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Nobel Prize Winning Writer Wole Soyinka to Lecture Nov. 1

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October 31, 2006 | by Wendy Leopold

EVANSTON, Ill. --- Wole Soyinka -- the first black African to win the Nobel Prize for Literature -- will deliver a lecture on literature at 5 p.m. Wednesday, Nov. 1. The event will take place in Room 107 Harris Hall, 1881 Sheridan Road, on the Evanston campus. It is free and open to the public.

Soyinka, a Nigerian writer and political activist, is considered one of contemporary Africa's greatest writers. He will speak on “Othello's Dominion, Immigrant Domain” as part of Northwestern's ongoing “Othello Project” of free, public programming on Shakespeare's Othello.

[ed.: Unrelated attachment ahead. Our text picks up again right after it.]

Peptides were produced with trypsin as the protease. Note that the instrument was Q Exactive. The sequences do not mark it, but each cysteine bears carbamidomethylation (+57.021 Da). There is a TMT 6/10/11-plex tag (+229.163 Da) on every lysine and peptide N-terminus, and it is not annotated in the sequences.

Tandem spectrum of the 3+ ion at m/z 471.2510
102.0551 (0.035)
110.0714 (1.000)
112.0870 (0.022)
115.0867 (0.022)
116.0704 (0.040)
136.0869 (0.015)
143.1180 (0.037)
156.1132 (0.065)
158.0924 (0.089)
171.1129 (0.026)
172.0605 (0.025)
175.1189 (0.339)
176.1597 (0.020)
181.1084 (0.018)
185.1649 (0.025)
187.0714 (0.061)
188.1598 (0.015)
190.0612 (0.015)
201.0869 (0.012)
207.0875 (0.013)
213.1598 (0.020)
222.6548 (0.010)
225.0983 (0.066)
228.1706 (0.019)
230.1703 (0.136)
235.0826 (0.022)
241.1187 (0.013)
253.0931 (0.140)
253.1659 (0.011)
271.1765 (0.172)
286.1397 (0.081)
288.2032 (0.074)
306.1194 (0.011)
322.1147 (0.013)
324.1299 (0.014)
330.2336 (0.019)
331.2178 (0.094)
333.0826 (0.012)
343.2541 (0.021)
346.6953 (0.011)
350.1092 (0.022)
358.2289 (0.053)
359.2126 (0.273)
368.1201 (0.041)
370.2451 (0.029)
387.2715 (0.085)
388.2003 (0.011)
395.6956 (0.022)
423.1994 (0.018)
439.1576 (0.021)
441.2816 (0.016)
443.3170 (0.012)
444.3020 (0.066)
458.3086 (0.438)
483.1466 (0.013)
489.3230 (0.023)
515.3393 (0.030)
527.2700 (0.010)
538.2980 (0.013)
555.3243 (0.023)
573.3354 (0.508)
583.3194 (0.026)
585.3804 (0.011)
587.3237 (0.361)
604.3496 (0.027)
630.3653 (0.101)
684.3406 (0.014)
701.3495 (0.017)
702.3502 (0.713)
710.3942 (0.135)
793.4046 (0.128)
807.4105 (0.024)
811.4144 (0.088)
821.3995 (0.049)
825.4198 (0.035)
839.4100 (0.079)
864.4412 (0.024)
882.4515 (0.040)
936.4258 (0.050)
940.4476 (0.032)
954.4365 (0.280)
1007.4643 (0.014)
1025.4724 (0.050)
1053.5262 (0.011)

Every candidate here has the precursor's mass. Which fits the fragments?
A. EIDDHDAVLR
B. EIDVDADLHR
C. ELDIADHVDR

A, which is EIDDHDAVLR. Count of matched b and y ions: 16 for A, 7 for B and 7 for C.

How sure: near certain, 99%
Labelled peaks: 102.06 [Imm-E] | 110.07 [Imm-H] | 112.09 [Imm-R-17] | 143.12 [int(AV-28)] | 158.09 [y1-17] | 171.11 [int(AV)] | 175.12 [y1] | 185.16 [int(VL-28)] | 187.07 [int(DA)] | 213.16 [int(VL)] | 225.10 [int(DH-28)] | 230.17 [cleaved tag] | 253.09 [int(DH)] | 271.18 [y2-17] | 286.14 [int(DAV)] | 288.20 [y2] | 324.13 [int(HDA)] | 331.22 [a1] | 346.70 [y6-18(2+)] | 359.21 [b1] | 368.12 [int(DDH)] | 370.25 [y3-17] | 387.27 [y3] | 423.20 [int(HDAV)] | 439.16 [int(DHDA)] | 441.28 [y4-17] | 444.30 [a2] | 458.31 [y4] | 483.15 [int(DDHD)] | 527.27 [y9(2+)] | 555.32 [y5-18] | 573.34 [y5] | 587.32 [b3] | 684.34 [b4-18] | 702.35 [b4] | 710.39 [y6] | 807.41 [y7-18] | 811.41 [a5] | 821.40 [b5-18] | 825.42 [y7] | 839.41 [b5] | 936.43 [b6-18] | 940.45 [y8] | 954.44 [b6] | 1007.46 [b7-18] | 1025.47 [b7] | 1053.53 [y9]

Soyinka, who has been imprisoned several times for his criticism of the Nigerian government, was awarded the Nobel Prize for Literature in 1986. His acceptance speech was dedicated to Nelson Mandela. Soyinka has spent much of his life since the 1970s in exile.

A novelist, poet and essayist, Soyinka draws on the beauty and difficult politics of his native country and combines Western traditions with African myth, legends and folklore. Much of his work openly challenges Nigerian authority. His 2001 play “King Baabu” parodies African dictators of the past and present.

Like many major Nigerian writers, Soyinka was educated at the University College of Ibada and overseas. He has taught literature in Nigeria, served as a professor of African Studies and theatre at Cornell University, worked in Nigerian theatre, served as lecturer at Cambridge University and, this year, published “You Must Set Forth at Dawn: A Memoir.”

For further information about Soyinka's Nov. 1 lecture, call the English department at (847) 491-7294.